Snowdrop Sundays set to start at Gardens of Easton Lodge

PUBLISHED: 13:14 12 February 2010 | UPDATED: 07:32 30 May 2010

THE Gardens of Easton Lodge will be throwing open their gates for four Snowdrop Sundays from February 21 at the start of its 2010 season. The official opening on Sunday (February 21) will be conducted by MP Sir Alan Haselhurst who will cut the ribbon at

THE Gardens of Easton Lodge will be throwing open their gates for four Snowdrop Sundays from February 21 at the start of its 2010 season.

The official opening on Sunday (February 21) will be conducted by MP Sir Alan Haselhurst who will 'cut the ribbon' at 12 noon before making a tour of the famous snowdrop carpets.

He will be joined by Brian and Diana Creasey who have worked tirelessly to restore the gardens over recent decades.

The annual 'Snowdrops' event has become a must-see feature of the garden lovers' calendar as the many thousands of blooms herald the advent of spring. This year, after such a snowy winter, they'll be more welcome than ever.

The Gardens of Easton Lodge were designed by Harold Peto in the early 20th century for the Countess of Warwick - "Darling Daisy" to the Prince of Wales before he became Edward VII.

Opening hours for the four Snowdrop Sundays (February 21 and 28, March 7 and 14) are 12 noon to 4pm (last admission at 3pm). Tickets cost just £2.50 for adults, children enter free.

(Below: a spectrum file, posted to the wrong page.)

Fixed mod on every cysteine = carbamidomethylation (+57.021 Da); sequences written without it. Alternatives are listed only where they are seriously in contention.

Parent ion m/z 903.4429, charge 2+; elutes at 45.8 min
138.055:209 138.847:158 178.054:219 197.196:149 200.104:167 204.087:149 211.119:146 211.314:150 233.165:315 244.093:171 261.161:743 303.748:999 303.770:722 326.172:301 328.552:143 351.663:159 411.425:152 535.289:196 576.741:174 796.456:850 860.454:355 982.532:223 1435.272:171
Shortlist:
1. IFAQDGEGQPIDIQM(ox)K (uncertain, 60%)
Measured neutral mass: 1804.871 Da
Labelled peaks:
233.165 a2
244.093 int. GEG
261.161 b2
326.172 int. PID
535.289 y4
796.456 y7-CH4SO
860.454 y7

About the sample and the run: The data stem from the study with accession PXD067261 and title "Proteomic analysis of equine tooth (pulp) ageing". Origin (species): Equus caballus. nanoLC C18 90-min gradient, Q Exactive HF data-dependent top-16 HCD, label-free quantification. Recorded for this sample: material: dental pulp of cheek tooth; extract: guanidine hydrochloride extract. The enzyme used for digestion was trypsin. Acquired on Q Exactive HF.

A volunteer team will be manning the gates and serving home made soups, hot chocolate and other drinks and cakes in the courtyard of Warwick House to sustain visitors who venture out to see the first signs of spring.

Snowdrops 'in the green' will also be available for purchase for those looking to start - or add to - their own snowdrop carpets.

Further information is available from the recorded information service on 01371 876979, online at www.eastonlodge.co.uk or by e-mailing enquiries@eastonlodge.co.uk.

The Gardens of Easton Lodge are located just outside Great Dunmow in Little Easton, off the B184 (Great Dunmow to Saffron Walden road). Follow the brown heritage signs.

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